Are Decline Push-Ups Suitable For Beginners?
They can be but they’re usually better suited to more experienced gym-goers.
Before trying to do decline push-ups, it’s important to have mastered regular push-ups first.
By doing so, you should have built up a good foundation of strength in the muscles that’ll be working in decline push-ups, and you’ll have a better understanding of how your body reacts to the movement.
While some beginners will already have a natural foundation of strength that allows them to do decline push-ups, for most beginners, they’ll probably be too challenging to begin with.
How To Make Decline Push-Ups Easier
There are two basic ways to make decline push-ups easier.
The first is to not elevate your feet so high.
By using a lower bench or step to do decline push-ups, the downward angle of your body will be smaller, resulting in less of your body weight having to be lifted during the movement.
The second way of making decline push-ups easier is to strengthen your arms and your core.
As these will be working hard in decline push-ups, the stronger they are, the easier the exercise should be as they’ll be able to handle the extra stress placed upon them more comfortably.
Also, decline push-ups, like normal push-ups, get easier over time.
Are Decline Push-Ups Better Than Regular Push-Ups?
This will ultimately depend on your fitness goals and what you are trying to achieve.
If you’re trying to develop your arms, core, and upper chest as much as possible, then decline push-ups could be considered a better exercise to do than regular push-ups.
Before deciding if one exercise is better than the other though, you’ll need to consider multiple factors such as your fitness goals, your experience in the gym, any current or previous injuries, and other personal preferences that can impact your decision.
Everyone is different so decline push-ups may be better for some people while regular push-ups could be better for others.
How To Do A Decline Push-Up
To do decline push-ups, you’ll need a platform to elevate and rest your feet on. This can be any solid object such as a bench, a step, a wall, or other similar objects.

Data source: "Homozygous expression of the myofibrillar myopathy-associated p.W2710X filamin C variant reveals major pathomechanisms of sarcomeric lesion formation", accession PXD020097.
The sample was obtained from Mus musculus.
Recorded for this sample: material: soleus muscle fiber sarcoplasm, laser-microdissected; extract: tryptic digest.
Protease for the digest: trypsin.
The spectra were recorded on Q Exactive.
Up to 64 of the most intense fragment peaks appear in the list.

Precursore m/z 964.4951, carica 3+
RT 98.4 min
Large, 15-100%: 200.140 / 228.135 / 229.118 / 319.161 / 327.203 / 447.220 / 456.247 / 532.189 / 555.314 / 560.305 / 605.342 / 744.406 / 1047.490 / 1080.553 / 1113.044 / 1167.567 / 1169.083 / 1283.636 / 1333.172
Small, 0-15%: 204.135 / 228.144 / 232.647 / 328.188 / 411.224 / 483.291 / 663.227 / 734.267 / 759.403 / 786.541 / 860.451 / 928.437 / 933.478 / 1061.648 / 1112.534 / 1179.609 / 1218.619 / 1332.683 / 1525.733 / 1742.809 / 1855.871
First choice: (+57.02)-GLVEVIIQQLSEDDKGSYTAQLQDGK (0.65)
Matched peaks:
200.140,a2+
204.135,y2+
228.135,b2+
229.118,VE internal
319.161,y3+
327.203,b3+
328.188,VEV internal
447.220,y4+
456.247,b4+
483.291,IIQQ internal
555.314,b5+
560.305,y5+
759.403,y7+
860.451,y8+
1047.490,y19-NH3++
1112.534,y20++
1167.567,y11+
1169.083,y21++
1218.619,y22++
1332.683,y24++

Start by getting on your hands and knees in front of the object being used to elevate your feet.
Have your hands about shoulder-width apart (you can go a bit wider if you prefer).
Once you’re in this position, extend your legs back and lift your feet up into the elevated position. Be mindful of your body position at this point.
You should be in a straight line (from your shoulders to your toes) and your hips shouldn’t be sagging or arched.
From this position, bend at your elbows to lower your body down toward the ground.
Your goal is to get your chest as close to the floor as possible while maintaining the correct technique throughout the movement.
Once you reach the lowest point of the exercise, push yourself back up into the starting position before repeating for as many reps and sets as you need to.
- Decline push-ups are harder than regular because there’s more resistance.
- You can make decline push-ups easier by not elevating your feet as high when setting up for the exercise.
- Decline push-ups are generally not suitable for beginners.
That’s all for this article, but do push ups help lose face fat? Or do push ups increase stamina?
Hope this helped!
I’ve been in the fitness and strength training industry for nearly a decade. In that time, I’ve gained 30 pounds of muscle, written hundreds of articles, and reviewed dozens of fitness supplements. As for my educational background, I’m a currently studying for my Active IQ Level 3 Diploma in Personal Training.